Most people look forward to eating roast turkey on Thanksgiving. I can't wait for the leftovers. When else during the year can you enjoy turkey stock, turkey soup, turkey hash, and turkey liver pa~te'?

And, in this age of convenience foods such as pressed turkey roll, a turkey sandwich made from freshly sliced breast meat has become an endangered species.

Americans come by their love of turkey naturally. The gobbler is native to Latin America. (Indeed, one country in South America is named for the bird: the Spanish word for turkey is Peru.) Turkey was domesticated thousands of years ago and was a mainstay of the Aztec diet. One Aztec dish featured a spicy stew of turkey, chilies and unsweetened chocolate -- the origin of the classical Mexican dish mole poblano.

Europeans may have come to turkey relatively late in history, but they adopted the bird with gusto. "The turkey is certainly one of the handsomest gifts the New World made to the Old World," observed the French gastronome Brillat-Savarin. "The flesh, especially cold, is excellent, full-flavored, and preferable to that of chicken," wrote Alexander Dumas.

Dumas told of a magistrate from Avignon who exclaimed, "We have just eaten a superb turkey. It was crammed with truffles up to its beak, tender as a fat pullet, plump as an ortolan, fragrant as a thrush. To be sure, we only left the bones."

"How many were you?" asked his intrigued interlocutor.

"Two. The turkey and me!"

This time of year, Americans will be eating turkey with an enthusiasm worthy of Dumas' magistrate. Nearly 60 million birds will give up the ghost to feed us between Thanksgiving and Christmas.

The great bird makes a second coming in the following recipes for leftovers.


I look forward all year to this turkey noodle soup. It started when I was a kid, and my Aunt Linda and I added drops of ketchup to the surface of the soup to make a smiling face.


Carcass from a 10- to 12-pound turkey (adjust the quantities up or down if your turkey is larger or smaller)

1 large onion

2 bay leaves

2 cloves

1 parsnip

2 large carrots

2 stalks celery

2 cloves garlic

1 teaspoon thyme

10 black peppercorns

2 allspice berries


Salt and pepper, to taste

1 pound thin egg noodles or thinly slivered cre~pes

1 to 2 cups shredded turkey meat

Remove any pieces of skin or fat from the carcass. Place the bones in a large stock pot. Cut the onion in quarters, leaving the skin on. Pin the bay leaves to 2 of the onion quarters with cloves. Cut the parsnip, carrots and celery into 1 inch pieces. Peel the garlic.

Add the vegetables to the pot. Tie herbs and spices in a piece of cheese cloth or wrap in a piece of foil perforated with a fork. Add the herbs to the pot with cold water to cover the bones. Place the pot over high heat and bring the mixture to a boil. Skim off the foam that forms on the surface and reduce the heat.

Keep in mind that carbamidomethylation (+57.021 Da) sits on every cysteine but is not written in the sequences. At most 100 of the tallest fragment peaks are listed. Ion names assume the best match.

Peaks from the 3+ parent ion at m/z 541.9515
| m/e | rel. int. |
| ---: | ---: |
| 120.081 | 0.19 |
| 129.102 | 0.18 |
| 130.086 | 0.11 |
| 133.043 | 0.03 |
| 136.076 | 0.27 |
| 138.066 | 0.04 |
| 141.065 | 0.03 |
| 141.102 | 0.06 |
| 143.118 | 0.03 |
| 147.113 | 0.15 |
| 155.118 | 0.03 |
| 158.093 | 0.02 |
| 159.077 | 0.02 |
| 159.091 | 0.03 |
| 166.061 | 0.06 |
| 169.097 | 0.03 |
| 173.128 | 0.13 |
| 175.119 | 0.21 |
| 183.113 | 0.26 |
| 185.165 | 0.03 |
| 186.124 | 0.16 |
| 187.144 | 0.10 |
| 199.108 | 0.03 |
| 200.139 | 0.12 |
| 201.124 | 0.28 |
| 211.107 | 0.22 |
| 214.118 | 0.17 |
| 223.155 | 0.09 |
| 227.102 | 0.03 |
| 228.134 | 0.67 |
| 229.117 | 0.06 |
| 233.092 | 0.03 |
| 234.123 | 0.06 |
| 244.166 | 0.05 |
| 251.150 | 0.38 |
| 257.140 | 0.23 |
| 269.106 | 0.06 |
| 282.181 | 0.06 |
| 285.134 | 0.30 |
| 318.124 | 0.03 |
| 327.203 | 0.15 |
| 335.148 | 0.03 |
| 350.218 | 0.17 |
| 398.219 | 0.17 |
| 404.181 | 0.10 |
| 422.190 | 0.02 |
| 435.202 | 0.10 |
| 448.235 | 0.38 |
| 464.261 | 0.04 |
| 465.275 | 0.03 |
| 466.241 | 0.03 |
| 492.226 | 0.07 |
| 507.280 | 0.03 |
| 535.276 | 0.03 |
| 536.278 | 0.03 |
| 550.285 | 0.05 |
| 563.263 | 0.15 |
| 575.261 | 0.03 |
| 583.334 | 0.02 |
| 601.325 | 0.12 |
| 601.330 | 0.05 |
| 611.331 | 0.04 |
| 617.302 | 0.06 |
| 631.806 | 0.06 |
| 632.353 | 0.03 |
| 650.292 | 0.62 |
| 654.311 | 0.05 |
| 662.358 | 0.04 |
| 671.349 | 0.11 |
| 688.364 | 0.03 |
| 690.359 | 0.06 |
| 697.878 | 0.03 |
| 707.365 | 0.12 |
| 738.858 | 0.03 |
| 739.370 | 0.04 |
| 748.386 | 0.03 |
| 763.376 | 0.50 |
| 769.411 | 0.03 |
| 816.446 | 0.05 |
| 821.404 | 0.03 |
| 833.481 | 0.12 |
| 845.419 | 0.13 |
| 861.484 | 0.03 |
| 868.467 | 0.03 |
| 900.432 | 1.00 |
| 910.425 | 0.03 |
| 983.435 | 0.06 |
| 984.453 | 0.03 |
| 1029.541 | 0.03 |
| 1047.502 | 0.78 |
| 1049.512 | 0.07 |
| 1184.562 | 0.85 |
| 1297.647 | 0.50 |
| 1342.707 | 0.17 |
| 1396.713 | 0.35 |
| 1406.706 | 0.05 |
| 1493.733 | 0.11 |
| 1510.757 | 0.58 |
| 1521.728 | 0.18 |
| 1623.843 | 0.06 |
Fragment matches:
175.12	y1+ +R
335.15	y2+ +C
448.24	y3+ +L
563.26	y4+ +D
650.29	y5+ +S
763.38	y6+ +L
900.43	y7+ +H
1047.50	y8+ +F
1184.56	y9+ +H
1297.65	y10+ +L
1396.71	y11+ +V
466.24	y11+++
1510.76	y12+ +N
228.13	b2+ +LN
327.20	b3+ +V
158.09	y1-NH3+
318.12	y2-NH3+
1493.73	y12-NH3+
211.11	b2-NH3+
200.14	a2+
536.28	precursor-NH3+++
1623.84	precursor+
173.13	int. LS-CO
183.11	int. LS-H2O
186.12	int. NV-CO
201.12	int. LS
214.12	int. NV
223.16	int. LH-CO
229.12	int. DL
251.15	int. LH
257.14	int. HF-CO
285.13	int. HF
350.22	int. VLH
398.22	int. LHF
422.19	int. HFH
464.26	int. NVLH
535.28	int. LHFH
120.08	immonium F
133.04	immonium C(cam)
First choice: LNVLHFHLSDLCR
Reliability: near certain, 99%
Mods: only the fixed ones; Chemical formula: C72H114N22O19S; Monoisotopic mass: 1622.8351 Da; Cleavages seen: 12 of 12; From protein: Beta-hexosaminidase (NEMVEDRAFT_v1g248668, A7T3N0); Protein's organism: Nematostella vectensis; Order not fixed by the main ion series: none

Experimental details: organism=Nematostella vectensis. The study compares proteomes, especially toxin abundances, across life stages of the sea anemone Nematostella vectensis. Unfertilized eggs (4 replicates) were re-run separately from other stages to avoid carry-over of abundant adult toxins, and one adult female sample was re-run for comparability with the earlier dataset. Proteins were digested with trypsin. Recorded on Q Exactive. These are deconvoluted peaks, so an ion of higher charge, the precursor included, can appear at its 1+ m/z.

Gently simmer the broth for 2 to 3 hours, skimming from time to time to remove any impurities, adding cold water as necessary to keep the bones submerged. At the end of 3 hours, the broth should have an intense turkey flavor.

Strain the broth into a large bowl, pressing the bones and vegetables with a spoon. Let the stock cool to room temperature before refrigerating. Skim off any fat that remains on the surface. The broth will keep for 3 to 4 days in the refrigerator or can be frozen. It is delicious in any recipe that calls for chicken stock.

To make turkey noodle soup, season the stock with salt and pepper. Cook the noodles (al dente) in a separate pot of water. (Cooking the noodles in the broth will make it cloudy.) Add the noodles and shredded turkey to the broth and serve at once.

Per serving: 113 calories, 8 gm protein, 16 gm carbohydrates, 1 gm fat, .2 gm saturated fat, 30 mg cholesterol, 19 mg sodium.


What makes my grandmother's chopped liver so delicate is the high proportion of hard cooked egg to liver. Unless you are using an enormous turkey, you may wish to stretch the pa~te' with chicken liver. Saltine or matzo makes the best cracker for spreading the pa~te'.

1 turkey liver, plus enough chicken liver to make 1/2 pound

1 medium onion

4 hard cooked eggs, shelled

2 to 3 tablespoons turkey fat, chicken fat, or butter

Salt and freshly ground black pepper, to taste

Few tablespoons of turkey or chicken broth (optional)

Trim any sinews or blemishes off the livers and blot dry. Finely chop the onion. Finely chop or grate the eggs.